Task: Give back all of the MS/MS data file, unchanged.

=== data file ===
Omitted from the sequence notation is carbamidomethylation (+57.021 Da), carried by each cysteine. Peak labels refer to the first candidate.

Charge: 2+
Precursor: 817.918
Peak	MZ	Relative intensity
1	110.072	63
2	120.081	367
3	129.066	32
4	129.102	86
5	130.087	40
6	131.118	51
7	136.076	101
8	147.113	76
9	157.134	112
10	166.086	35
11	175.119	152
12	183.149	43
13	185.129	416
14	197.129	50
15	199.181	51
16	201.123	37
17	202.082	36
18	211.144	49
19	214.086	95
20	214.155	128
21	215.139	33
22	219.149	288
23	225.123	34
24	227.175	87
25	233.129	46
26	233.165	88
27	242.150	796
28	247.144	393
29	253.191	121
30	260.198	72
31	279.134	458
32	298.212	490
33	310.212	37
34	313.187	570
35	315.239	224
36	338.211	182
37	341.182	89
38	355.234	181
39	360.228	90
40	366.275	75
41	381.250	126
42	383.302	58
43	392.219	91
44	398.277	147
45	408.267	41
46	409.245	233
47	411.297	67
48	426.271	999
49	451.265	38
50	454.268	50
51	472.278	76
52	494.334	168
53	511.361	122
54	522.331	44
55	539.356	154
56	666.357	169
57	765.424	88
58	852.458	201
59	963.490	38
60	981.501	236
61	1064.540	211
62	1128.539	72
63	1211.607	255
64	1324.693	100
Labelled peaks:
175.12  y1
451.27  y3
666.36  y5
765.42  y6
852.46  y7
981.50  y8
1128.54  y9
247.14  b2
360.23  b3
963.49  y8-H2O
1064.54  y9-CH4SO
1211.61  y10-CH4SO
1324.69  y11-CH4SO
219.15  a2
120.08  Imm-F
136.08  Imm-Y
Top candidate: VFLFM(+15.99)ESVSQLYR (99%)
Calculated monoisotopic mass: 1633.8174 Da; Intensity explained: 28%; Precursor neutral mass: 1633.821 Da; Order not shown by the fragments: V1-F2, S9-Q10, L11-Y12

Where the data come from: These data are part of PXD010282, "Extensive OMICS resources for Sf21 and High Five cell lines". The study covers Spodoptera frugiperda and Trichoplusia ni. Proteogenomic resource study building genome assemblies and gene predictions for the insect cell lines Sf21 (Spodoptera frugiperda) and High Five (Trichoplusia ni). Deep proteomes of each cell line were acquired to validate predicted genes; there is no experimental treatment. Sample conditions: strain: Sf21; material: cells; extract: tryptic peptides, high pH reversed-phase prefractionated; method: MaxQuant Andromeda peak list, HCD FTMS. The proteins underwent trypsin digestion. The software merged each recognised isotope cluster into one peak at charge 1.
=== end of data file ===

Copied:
Omitted from the sequence notation is carbamidomethylation (+57.021 Da), carried by each cysteine. Peak labels refer to the first candidate.

Charge: 2+
Precursor: 817.918
Peak	MZ	Relative intensity
1	110.072	63
2	120.081	367
3	129.066	32
4	129.102	86
5	130.087	40
6	131.118	51
7	136.076	101
8	147.113	76
9	157.134	112
10	166.086	35
11	175.119	152
12	183.149	43
13	185.129	416
14	197.129	50
15	199.181	51
16	201.123	37
17	202.082	36
18	211.144	49
19	214.086	95
20	214.155	128
21	215.139	33
22	219.149	288
23	225.123	34
24	227.175	87
25	233.129	46
26	233.165	88
27	242.150	796
28	247.144	393
29	253.191	121
30	260.198	72
31	279.134	458
32	298.212	490
33	310.212	37
34	313.187	570
35	315.239	224
36	338.211	182
37	341.182	89
38	355.234	181
39	360.228	90
40	366.275	75
41	381.250	126
42	383.302	58
43	392.219	91
44	398.277	147
45	408.267	41
46	409.245	233
47	411.297	67
48	426.271	999
49	451.265	38
50	454.268	50
51	472.278	76
52	494.334	168
53	511.361	122
54	522.331	44
55	539.356	154
56	666.357	169
57	765.424	88
58	852.458	201
59	963.490	38
60	981.501	236
61	1064.540	211
62	1128.539	72
63	1211.607	255
64	1324.693	100
Labelled peaks:
175.12  y1
451.27  y3
666.36  y5
765.42  y6
852.46  y7
981.50  y8
1128.54  y9
247.14  b2
360.23  b3
963.49  y8-H2O
1064.54  y9-CH4SO
1211.61  y10-CH4SO
1324.69  y11-CH4SO
219.15  a2
120.08  Imm-F
136.08  Imm-Y
Top candidate: VFLFM(+15.99)ESVSQLYR (99%)
Calculated monoisotopic mass: 1633.8174 Da; Intensity explained: 28%; Precursor neutral mass: 1633.821 Da; Order not shown by the fragments: V1-F2, S9-Q10, L11-Y12

Where the data come from: These data are part of PXD010282, "Extensive OMICS resources for Sf21 and High Five cell lines". The study covers Spodoptera frugiperda and Trichoplusia ni. Proteogenomic resource study building genome assemblies and gene predictions for the insect cell lines Sf21 (Spodoptera frugiperda) and High Five (Trichoplusia ni). Deep proteomes of each cell line were acquired to validate predicted genes; there is no experimental treatment. Sample conditions: strain: Sf21; material: cells; extract: tryptic peptides, high pH reversed-phase prefractionated; method: MaxQuant Andromeda peak list, HCD FTMS. The proteins underwent trypsin digestion. The software merged each recognised isotope cluster into one peak at charge 1.